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Liberal Activists Boo Clinton
Rejection of Iraq Timetable Gets Cool Reception at Conference

By Dan Balz
Washington Post Staff Writer
Wednesday, June 14, 2006

Sen. Hillary Rodham Clinton (D-N.Y.) drew boos and hisses from an audience of liberal activists yesterday as she defended her opposition to a timetable for withdrawing U.S. forces from Iraq, and later she received an implicit rebuke from Sen. John F. Kerry (D-Mass.) for failing to acknowledge that her support for the war was a mistake.

Clinton's and Kerry's appearances at the Take Back America conference at the Washington Hilton put on vivid display the Democratic Party's divisions over the foreign policy issue that dominates this year's midterm elections, and the two possible 2008 presidential candidates offered a preview of the debate that could dominate the battle for the party's nomination.

Clinton and Kerry supported the 2002 congressional resolution authorizing the Iraq war. Kerry recently renounced that vote, but Clinton has never done so. She finds herself in opposition to a majority of Democratic activists and is the target of passionate criticism from some of them.

Clinton won repeated applause through most of her speech, which dealt at length with domestic issues but also sharply criticized President Bush's handling of the war. But the audience turned against her when, in what she called a difficult conversation, she restated her long-standing position about timetables for withdrawing U.S forces.

"I have to just say it," she began. "I do not think it is a smart strategy either for the president to continue with his open-ended commitment, which I think does not put enough pressure on the new Iraqi government, nor do I think it is smart strategy to set a date certain. I do not agree that that is in the best interest of our troops or our country."

Clinton finished on a more positive note, with an exhortation about winning the November elections that brought audience members to their feet cheering. But within minutes, as she worked the rope line on her way out of the hotel ballroom, she was the target of protesters, who chanted "Bring the troops home" and "Stop the war."

Later, after Clinton's departure, Kerry delivered a fiery denunciation of the war that was continually interrupted with cheers and applause, and he repeated his call for "a hard and fast deadline" for withdrawing troops. At one point, Kerry, the Democrats' 2004 presidential nominee, appeared to be directing his comments at the woman who leads early national Democratic polls for 2008.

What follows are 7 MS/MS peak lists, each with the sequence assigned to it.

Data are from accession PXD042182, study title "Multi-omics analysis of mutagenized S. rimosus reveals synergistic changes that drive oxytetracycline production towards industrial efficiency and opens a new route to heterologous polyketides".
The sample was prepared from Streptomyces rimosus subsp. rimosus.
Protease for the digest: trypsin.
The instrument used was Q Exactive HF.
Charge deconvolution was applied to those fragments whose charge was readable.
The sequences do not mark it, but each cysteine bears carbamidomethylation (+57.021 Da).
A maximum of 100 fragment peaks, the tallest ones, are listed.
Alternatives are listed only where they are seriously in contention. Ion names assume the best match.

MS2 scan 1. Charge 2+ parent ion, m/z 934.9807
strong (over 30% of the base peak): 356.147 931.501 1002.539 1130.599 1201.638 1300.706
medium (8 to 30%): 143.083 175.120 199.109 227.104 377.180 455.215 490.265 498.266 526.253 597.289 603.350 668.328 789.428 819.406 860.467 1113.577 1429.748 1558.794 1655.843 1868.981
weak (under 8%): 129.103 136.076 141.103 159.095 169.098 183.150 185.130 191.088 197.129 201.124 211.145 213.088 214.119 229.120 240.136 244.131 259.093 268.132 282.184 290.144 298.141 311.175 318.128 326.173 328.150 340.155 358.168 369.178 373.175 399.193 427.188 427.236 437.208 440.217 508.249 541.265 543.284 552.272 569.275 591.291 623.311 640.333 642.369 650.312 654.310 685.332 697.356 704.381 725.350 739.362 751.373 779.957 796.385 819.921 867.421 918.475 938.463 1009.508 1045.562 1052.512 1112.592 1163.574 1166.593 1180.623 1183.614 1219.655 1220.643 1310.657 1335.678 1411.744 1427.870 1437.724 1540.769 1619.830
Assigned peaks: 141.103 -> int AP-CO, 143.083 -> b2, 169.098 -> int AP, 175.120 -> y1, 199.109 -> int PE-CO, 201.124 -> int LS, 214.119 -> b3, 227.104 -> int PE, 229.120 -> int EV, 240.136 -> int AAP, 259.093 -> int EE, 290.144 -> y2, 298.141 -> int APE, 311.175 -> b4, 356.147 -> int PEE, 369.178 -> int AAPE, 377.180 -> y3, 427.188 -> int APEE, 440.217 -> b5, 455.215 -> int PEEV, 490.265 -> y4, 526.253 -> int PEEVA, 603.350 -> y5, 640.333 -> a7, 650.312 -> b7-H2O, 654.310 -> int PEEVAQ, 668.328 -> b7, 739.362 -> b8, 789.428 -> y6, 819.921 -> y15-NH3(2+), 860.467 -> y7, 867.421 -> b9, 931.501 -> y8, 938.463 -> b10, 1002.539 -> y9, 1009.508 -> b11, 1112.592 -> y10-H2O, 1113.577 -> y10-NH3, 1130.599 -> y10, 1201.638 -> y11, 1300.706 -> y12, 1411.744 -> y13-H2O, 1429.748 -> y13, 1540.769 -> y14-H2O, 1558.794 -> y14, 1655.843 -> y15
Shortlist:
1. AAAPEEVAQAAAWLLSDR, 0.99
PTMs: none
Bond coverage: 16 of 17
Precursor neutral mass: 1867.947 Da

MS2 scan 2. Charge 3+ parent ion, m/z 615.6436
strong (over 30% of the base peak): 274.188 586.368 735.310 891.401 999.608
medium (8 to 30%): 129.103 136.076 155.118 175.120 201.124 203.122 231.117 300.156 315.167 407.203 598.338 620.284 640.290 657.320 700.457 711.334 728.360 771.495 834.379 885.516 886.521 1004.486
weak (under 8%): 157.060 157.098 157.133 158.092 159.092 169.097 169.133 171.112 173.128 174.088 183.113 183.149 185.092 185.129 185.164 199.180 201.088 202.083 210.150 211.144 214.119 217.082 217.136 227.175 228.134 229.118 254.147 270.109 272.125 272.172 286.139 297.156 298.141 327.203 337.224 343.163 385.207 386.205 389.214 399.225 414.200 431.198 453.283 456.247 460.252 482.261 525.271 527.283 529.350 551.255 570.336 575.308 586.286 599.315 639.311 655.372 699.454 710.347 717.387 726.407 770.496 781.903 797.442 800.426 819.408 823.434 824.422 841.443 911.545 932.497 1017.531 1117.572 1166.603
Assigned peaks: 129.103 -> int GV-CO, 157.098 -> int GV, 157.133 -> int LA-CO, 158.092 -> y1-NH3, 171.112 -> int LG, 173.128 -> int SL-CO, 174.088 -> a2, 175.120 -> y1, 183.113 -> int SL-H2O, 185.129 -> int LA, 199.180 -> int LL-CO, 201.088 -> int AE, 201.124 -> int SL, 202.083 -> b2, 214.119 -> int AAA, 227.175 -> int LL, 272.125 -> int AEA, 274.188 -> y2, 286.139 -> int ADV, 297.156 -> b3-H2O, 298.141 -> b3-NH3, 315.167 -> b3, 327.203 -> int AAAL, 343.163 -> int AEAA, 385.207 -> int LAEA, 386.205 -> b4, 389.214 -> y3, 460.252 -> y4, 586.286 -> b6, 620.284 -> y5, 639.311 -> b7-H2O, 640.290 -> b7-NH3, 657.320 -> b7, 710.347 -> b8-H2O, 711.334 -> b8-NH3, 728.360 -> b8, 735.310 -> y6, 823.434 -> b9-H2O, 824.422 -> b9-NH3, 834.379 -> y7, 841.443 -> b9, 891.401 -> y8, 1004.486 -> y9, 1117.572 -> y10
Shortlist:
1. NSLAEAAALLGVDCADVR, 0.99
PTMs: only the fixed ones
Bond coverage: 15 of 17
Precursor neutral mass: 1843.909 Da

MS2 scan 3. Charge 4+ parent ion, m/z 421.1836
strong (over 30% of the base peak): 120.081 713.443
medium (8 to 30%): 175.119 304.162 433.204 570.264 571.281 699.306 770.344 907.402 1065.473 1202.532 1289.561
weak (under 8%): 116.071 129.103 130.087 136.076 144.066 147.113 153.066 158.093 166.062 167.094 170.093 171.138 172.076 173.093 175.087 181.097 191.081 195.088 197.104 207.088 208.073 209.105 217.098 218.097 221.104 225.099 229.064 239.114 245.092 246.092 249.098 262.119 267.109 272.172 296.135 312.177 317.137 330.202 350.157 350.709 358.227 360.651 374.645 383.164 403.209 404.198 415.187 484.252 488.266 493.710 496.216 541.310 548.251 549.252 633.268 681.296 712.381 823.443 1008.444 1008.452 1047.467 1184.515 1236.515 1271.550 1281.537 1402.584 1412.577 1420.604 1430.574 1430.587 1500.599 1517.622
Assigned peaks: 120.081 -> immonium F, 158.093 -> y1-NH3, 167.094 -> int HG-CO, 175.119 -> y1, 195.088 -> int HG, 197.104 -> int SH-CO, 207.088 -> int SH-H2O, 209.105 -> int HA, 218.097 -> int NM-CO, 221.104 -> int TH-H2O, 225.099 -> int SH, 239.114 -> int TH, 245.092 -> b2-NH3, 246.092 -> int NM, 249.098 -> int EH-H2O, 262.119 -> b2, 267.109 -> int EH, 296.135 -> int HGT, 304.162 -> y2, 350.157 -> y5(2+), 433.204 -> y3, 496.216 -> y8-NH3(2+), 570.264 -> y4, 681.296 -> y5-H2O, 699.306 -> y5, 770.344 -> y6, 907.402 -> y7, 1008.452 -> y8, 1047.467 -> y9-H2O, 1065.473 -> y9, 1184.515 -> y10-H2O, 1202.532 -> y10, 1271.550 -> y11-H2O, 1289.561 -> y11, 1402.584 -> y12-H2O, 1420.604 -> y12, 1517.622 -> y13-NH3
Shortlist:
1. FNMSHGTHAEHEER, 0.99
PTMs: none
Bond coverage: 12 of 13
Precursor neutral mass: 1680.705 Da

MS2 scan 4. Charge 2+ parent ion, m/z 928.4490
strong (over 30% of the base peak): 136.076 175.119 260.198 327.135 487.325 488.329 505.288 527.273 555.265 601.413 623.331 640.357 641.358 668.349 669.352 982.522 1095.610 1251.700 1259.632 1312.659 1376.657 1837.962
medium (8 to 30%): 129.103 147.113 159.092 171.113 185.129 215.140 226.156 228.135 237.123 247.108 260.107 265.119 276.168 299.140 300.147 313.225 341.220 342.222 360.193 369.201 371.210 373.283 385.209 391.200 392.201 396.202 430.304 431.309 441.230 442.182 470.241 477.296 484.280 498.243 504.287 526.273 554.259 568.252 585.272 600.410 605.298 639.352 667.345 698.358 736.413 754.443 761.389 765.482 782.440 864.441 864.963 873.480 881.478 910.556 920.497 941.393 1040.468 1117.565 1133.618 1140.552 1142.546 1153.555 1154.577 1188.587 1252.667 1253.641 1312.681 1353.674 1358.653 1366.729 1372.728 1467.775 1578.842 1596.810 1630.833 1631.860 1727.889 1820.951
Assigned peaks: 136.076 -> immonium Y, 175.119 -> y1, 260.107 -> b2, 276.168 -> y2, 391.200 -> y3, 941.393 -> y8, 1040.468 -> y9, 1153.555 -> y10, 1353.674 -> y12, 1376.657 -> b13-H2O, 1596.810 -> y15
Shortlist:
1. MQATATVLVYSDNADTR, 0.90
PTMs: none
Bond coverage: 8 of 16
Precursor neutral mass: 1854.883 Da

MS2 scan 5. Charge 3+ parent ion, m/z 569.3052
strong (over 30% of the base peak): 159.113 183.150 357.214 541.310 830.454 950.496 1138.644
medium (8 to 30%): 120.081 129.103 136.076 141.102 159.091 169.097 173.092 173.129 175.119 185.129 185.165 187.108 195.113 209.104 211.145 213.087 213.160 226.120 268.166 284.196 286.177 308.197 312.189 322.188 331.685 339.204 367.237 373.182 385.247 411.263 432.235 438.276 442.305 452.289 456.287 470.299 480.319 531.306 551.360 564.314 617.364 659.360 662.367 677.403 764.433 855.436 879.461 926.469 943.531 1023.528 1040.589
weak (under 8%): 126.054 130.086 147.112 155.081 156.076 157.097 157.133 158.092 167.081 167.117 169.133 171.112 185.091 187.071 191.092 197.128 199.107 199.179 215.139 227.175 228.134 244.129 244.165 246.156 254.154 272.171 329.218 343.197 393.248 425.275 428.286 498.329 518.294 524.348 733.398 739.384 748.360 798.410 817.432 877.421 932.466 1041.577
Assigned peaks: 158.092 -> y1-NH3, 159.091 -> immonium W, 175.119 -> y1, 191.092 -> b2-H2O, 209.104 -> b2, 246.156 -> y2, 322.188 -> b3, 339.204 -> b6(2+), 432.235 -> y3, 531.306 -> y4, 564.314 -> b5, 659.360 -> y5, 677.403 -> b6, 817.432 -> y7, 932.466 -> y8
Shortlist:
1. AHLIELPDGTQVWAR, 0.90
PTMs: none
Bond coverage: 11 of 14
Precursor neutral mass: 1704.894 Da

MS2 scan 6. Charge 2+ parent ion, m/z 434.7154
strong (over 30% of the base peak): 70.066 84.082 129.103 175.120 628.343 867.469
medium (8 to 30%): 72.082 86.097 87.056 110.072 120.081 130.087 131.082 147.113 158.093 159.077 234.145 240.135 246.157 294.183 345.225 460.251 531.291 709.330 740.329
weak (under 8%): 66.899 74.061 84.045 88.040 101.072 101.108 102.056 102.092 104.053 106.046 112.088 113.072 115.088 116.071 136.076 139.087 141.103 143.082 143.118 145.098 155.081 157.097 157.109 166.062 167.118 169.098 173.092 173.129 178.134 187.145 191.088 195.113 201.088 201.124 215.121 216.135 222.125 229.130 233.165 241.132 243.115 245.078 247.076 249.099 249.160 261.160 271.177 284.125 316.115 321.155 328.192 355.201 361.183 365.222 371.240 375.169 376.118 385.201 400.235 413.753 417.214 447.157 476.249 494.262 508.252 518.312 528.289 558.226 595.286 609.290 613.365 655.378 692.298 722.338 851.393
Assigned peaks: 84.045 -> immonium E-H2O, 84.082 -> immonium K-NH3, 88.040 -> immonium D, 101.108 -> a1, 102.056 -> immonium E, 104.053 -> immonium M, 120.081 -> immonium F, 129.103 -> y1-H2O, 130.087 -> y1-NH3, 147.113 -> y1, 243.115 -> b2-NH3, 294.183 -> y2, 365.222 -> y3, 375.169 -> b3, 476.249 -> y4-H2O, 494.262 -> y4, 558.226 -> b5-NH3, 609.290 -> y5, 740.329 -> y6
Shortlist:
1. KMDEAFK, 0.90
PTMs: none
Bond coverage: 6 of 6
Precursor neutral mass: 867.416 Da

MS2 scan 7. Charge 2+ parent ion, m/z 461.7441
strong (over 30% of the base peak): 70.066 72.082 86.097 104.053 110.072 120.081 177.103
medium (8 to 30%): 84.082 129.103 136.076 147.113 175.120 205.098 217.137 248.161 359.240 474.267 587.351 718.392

"Let me say it plainly," Kerry said. "It's not enough to argue with the logistics or to argue about the details or the manner of the conflict's execution or the failures of competence, as great as they are. It is essential to acknowledge that the war itself was a mistake, to say the simple words that contain more truth than pride. We were misled. We were given evidence that was not true. It was wrong, and I was wrong to vote for that Iraqi resolution."

Kerry struggled throughout the 2004 campaign to square his vote for the resolution and his later opposition to an $87 billion funding bill for the troops. As if to drive home the point that he thinks Clinton and others who share her views are in a similarly untenable position, he told the audience yesterday: "One of the great lessons of life is that you cannot change the future if you're not honest about the past. And we cannot have it both ways in the war in Iraq."

Spokesman David Wade said Kerry's remarks were not directed specifically at Clinton.

Even before Clinton arrived for her speech, it was clear that she faced a potentially hostile audience. Roger Hickey, co-director of the Campaign for America's Future, the conference's sponsor, admonished the audience to be friendly to the morning speakers. "We owe them our courteous attention," he said. As the audience waited for Clinton to arrive, some passed out anti-Clinton literature to reporters.

The Campaign for America's Future, a leading liberal group, has battled with centrist Democrats over the direction of the party.

Clinton and Kerry spoke just as the news was breaking about Bush's secret trip to Baghdad. Administration officials have seized on the formation of the new government in Iraq and the killing last week of Abu Musab al-Zarqawi, the leader of al-Qaeda in Iraq, to mount an offensive to turn around public perceptions about the war that threaten to damage Republicans in the November elections.

House Minority Leader Nancy Pelosi (D-Calif.), who called the war a "grotesque mistake," challenged the administration's claims of progress during her appearance at the conference.

"As we talk about a new direction for America, I think one place that it is very clear that we need a new direction is in the war in Iraq," she said.

Pelosi joined Kerry in calling for a timetable to pull out the troops, saying she supports a plan outlined earlier by Rep. John P. Murtha (D-Pa.).

One Clinton adviser dismissed questions about whether the senator had sought to draw dissents from the crowd as a way to burnish her credentials as a strong-on-national-security centrist. "She had enough respect for her audience not to pander or duck the issue," said strategist Howard Wolfson.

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